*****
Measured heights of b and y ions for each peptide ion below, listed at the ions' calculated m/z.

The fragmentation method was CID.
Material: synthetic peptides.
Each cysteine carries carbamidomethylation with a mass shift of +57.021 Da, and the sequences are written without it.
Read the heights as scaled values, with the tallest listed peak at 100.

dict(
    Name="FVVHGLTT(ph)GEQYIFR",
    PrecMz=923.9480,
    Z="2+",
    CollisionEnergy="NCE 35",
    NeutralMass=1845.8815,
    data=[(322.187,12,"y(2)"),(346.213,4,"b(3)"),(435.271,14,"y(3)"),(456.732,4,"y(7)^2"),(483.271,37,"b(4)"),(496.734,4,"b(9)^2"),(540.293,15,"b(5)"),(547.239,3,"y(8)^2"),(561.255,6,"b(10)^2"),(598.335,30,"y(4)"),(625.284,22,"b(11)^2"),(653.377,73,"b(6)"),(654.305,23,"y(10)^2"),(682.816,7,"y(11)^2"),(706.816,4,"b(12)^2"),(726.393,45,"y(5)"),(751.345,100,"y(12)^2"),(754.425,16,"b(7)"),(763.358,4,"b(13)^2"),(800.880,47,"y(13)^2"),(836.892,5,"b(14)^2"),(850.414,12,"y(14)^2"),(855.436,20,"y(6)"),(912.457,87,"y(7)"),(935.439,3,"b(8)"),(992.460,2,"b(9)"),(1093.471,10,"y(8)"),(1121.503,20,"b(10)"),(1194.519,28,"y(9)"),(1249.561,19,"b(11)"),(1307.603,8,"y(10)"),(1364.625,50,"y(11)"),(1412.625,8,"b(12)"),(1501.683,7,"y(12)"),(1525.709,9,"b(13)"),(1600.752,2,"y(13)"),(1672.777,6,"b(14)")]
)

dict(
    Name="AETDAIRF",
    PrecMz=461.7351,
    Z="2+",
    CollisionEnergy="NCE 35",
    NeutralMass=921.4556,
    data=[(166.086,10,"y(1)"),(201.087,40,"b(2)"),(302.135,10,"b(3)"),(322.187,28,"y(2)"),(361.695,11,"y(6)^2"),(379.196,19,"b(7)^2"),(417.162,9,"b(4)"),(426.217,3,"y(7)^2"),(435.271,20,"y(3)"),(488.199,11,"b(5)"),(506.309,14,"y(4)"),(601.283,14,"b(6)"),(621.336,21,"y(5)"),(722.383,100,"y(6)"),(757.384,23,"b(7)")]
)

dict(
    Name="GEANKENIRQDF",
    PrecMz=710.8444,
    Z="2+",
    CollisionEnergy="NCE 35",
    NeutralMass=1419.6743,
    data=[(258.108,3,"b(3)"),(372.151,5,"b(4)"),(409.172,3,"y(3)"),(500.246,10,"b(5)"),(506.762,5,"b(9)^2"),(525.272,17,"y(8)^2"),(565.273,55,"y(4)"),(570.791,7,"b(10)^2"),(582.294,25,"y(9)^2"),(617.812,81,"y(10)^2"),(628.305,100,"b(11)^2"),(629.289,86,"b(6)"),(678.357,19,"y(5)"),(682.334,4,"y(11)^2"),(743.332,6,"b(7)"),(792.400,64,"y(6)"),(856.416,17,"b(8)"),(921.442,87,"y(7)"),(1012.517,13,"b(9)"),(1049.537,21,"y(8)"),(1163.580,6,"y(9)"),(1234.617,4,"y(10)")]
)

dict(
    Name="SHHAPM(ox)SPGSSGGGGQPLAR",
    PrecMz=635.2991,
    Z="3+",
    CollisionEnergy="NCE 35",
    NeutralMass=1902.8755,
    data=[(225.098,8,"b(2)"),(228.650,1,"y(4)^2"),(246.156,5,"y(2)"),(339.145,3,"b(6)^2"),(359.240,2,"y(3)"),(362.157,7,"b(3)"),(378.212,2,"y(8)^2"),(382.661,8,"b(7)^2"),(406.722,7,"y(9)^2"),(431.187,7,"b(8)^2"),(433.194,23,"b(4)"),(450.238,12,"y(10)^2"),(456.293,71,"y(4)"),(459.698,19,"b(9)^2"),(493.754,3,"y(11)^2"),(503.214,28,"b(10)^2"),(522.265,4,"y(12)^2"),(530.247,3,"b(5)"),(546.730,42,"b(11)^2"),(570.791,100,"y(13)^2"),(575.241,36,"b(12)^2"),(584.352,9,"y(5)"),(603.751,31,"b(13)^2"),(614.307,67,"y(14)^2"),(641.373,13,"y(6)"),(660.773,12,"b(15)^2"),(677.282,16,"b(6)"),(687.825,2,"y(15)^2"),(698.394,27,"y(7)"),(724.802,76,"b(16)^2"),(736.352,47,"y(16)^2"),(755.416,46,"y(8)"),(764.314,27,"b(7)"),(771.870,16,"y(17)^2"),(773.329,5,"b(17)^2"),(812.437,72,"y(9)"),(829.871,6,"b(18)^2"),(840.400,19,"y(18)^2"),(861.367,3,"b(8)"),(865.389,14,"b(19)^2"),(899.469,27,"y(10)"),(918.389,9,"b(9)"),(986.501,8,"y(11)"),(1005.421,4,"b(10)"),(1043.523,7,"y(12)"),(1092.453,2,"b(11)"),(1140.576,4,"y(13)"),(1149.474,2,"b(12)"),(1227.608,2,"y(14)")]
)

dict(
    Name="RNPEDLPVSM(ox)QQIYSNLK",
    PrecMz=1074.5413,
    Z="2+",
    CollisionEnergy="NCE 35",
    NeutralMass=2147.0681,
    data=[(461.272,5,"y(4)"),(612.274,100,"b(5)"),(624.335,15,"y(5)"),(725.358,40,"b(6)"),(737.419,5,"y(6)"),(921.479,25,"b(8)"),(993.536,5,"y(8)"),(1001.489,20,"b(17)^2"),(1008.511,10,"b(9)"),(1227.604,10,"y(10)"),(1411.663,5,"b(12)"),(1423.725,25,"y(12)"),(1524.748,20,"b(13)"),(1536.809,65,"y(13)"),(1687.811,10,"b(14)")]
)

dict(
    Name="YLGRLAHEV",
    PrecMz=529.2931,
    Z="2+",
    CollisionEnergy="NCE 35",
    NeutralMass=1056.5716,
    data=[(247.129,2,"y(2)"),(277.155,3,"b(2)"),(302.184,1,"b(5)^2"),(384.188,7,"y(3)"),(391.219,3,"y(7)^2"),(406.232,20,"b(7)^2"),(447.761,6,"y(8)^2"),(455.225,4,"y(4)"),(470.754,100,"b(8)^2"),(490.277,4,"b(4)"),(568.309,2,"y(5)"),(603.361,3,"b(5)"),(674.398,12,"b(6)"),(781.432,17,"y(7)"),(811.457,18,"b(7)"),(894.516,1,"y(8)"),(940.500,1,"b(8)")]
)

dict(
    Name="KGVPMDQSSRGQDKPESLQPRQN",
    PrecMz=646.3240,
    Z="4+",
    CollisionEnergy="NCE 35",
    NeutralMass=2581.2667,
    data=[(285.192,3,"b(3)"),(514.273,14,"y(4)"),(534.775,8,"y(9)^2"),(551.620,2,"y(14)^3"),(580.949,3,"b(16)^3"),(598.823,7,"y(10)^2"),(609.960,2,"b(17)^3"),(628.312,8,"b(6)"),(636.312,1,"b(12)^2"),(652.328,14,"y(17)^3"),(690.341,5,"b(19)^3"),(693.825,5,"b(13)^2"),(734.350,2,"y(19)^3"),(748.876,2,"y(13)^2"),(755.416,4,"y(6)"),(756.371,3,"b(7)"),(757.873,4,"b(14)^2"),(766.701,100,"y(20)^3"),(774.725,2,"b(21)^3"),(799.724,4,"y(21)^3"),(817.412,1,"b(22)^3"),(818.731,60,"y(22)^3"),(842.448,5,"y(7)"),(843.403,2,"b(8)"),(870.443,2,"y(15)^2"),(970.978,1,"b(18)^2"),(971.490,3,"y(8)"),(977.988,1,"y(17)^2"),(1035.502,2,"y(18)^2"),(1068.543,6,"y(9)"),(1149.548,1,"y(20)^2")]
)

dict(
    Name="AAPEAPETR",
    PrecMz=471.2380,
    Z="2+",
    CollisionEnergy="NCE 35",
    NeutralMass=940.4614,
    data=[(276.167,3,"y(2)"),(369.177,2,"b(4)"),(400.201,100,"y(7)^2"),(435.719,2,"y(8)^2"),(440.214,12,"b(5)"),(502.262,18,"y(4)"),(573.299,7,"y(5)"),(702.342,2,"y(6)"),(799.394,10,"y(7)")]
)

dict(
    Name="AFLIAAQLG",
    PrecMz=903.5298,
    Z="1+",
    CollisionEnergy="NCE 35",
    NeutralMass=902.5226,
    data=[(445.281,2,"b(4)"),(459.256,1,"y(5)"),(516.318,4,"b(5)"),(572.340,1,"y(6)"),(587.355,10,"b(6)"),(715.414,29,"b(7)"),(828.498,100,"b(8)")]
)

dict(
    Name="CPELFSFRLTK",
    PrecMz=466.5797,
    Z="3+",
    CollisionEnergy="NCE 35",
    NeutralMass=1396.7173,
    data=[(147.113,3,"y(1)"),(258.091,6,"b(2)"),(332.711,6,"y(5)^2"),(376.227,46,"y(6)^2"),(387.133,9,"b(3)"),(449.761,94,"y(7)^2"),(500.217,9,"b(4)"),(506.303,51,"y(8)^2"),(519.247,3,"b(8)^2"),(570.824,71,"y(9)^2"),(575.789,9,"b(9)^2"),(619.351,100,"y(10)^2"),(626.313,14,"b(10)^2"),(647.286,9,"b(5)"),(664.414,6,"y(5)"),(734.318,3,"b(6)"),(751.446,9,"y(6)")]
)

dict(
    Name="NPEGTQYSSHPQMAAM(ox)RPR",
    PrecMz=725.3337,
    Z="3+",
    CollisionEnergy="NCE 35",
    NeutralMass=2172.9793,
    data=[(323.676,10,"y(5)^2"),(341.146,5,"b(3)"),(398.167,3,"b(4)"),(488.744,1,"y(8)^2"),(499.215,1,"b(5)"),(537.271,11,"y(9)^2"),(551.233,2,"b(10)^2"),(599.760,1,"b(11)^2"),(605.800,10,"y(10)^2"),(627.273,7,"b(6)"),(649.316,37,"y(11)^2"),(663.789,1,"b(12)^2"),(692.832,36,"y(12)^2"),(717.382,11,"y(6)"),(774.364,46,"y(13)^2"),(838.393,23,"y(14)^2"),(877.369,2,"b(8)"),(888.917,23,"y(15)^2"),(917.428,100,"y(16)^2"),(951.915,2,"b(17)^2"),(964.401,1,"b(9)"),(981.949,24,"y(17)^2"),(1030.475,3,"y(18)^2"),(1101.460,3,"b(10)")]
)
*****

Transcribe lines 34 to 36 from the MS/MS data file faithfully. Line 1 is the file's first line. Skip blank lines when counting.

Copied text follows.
    CollisionEnergy="NCE 35",
    NeutralMass=1902.8755,
    data=[(225.098,8,"b(2)"),(228.650,1,"y(4)^2"),(246.156,5,"y(2)"),(339.145,3,"b(6)^2"),(359.240,2,"y(3)"),(362.157,7,"b(3)"),(378.212,2,"y(8)^2"),(382.661,8,"b(7)^2"),(406.722,7,"y(9)^2"),(431.187,7,"b(8)^2"),(433.194,23,"b(4)"),(450.238,12,"y(10)^2"),(456.293,71,"y(4)"),(459.698,19,"b(9)^2"),(493.754,3,"y(11)^2"),(503.214,28,"b(10)^2"),(522.265,4,"y(12)^2"),(530.247,3,"b(5)"),(546.730,42,"b(11)^2"),(570.791,100,"y(13)^2"),(575.241,36,"b(12)^2"),(584.352,9,"y(5)"),(603.751,31,"b(13)^2"),(614.307,67,"y(14)^2"),(641.373,13,"y(6)"),(660.773,12,"b(15)^2"),(677.282,16,"b(6)"),(687.825,2,"y(15)^2"),(698.394,27,"y(7)"),(724.802,76,"b(16)^2"),(736.352,47,"y(16)^2"),(755.416,46,"y(8)"),(764.314,27,"b(7)"),(771.870,16,"y(17)^2"),(773.329,5,"b(17)^2"),(812.437,72,"y(9)"),(829.871,6,"b(18)^2"),(840.400,19,"y(18)^2"),(861.367,3,"b(8)"),(865.389,14,"b(19)^2"),(899.469,27,"y(10)"),(918.389,9,"b(9)"),(986.501,8,"y(11)"),(1005.421,4,"b(10)"),(1043.523,7,"y(12)"),(1092.453,2,"b(11)"),(1140.576,4,"y(13)"),(1149.474,2,"b(12)"),(1227.608,2,"y(14)")]